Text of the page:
Research News

Social audiences disrupt ‘learning by teaching’

Towers of Hanoi
The "Tower of Hanoi" task (Courtesy Dan Levin)

“Learning by teaching,” a method in which teaching facilitates the tutor’s own understanding, may be improved when the audience is not human, new research from Vanderbilt University’s Peabody College finds. The study, based on research that suggests a person learns best when teaching a concept to someone else, compared teaching a person against teacher a computer. The researchers  found the teacher learned less when teaching the human audience then when teaching the computer.

The study authors asked participants to solve a basic, three-ring version of a Tower of Hanoi puzzle and demonstrate their solution to a computer or person. The audience was then removed and participants were asked to solve a more complicated, four-ring version of the task.

The researchers predicted better learning in the human audience condition, assuming that demonstrating actions to people would lead to better results because it would induce deeper, more goal-focused reasoning. However, in two separate experiments, they found participants were significantly worse at solving the task after showing the more basic task to a human audience.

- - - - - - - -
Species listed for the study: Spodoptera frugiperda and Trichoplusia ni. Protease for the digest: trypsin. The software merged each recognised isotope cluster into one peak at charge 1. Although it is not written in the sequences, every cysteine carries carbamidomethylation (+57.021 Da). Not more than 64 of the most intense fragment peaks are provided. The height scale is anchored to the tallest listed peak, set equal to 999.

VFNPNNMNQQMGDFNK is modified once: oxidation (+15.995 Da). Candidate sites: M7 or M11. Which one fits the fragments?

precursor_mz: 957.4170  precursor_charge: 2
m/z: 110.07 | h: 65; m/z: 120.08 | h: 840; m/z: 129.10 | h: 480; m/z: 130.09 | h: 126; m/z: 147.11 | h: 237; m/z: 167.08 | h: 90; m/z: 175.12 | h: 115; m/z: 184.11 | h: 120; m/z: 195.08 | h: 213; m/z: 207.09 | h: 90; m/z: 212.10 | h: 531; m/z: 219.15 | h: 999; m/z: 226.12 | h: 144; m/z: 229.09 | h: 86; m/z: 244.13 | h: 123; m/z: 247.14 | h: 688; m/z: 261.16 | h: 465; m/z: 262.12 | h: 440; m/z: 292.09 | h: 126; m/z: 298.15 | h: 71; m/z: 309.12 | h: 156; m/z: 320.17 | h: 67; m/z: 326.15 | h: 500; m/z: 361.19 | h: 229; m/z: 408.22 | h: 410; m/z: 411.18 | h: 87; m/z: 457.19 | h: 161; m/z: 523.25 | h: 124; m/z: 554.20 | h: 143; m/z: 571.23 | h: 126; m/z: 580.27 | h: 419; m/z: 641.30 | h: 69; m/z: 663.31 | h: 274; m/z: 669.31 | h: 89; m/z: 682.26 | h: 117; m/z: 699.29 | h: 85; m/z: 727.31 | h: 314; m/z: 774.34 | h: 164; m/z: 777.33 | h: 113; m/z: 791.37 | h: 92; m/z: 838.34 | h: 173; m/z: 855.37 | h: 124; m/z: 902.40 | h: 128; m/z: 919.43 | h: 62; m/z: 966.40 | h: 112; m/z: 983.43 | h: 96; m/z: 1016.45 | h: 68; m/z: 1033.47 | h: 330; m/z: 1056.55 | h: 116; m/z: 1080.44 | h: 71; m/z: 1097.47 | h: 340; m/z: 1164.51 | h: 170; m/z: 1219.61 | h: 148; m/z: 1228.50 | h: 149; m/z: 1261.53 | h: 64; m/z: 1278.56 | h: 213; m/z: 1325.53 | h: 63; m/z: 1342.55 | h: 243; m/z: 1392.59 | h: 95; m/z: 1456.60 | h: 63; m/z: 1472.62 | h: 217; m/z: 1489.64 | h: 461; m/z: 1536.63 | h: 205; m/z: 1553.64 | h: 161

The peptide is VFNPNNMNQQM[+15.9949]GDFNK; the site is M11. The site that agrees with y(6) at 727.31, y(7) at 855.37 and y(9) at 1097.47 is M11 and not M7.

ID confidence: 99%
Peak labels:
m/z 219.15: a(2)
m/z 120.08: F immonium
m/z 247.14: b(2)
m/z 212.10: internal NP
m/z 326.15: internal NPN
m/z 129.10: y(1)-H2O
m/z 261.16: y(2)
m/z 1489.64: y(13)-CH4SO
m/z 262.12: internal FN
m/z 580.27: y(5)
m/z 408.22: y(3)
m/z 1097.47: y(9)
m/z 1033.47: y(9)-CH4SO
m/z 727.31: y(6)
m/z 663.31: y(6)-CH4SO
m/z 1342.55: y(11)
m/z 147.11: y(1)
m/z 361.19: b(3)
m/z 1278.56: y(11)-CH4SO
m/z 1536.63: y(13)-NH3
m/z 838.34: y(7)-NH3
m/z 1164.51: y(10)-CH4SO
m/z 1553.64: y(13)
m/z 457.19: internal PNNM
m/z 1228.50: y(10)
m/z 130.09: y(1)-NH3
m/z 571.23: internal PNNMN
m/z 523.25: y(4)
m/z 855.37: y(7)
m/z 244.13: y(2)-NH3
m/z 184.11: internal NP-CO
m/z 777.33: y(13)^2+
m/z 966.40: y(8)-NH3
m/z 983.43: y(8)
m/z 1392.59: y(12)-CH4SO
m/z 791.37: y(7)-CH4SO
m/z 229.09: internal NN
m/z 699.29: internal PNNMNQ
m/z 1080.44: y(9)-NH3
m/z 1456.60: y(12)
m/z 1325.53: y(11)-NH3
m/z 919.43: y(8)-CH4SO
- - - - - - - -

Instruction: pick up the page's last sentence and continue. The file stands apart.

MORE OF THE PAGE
“Demonstrating the solution to a social audience depleted participant’s capacity to subsequently transfer their understanding toward solving the more difficult problem,” said lead study author and Peabody graduate Jonathan Herberg. “[rquote]Social highlighting led to longer solution times and less optimal solution paths, which suggests that engaging in social teaching is not always beneficial and can potentially result in costs to learning.”[/rquote]

Another implication of this research is that computers should only imitate people when there is good reason to expect strong benefits from the added social element, professor of psychology and co-author of the study Dan Levin explained.

“In paradigms where you are trying to use technology for students to learn things, sometimes the technology may be better if it doesn’t involve human-like agents,” he said.

Herberg and Levin worked with associate professor of psychology and Vanderbilt Kennedy Center member Megan Saylor to complete this study, which recently published in the Journal of Experimental Social Psychology and was supported by a grant from the National Science Foundation.

The authors will continue this research by testing different tasks to explore the types of activities that suffer from a social audience and conversely tasks that benefit from a social audience.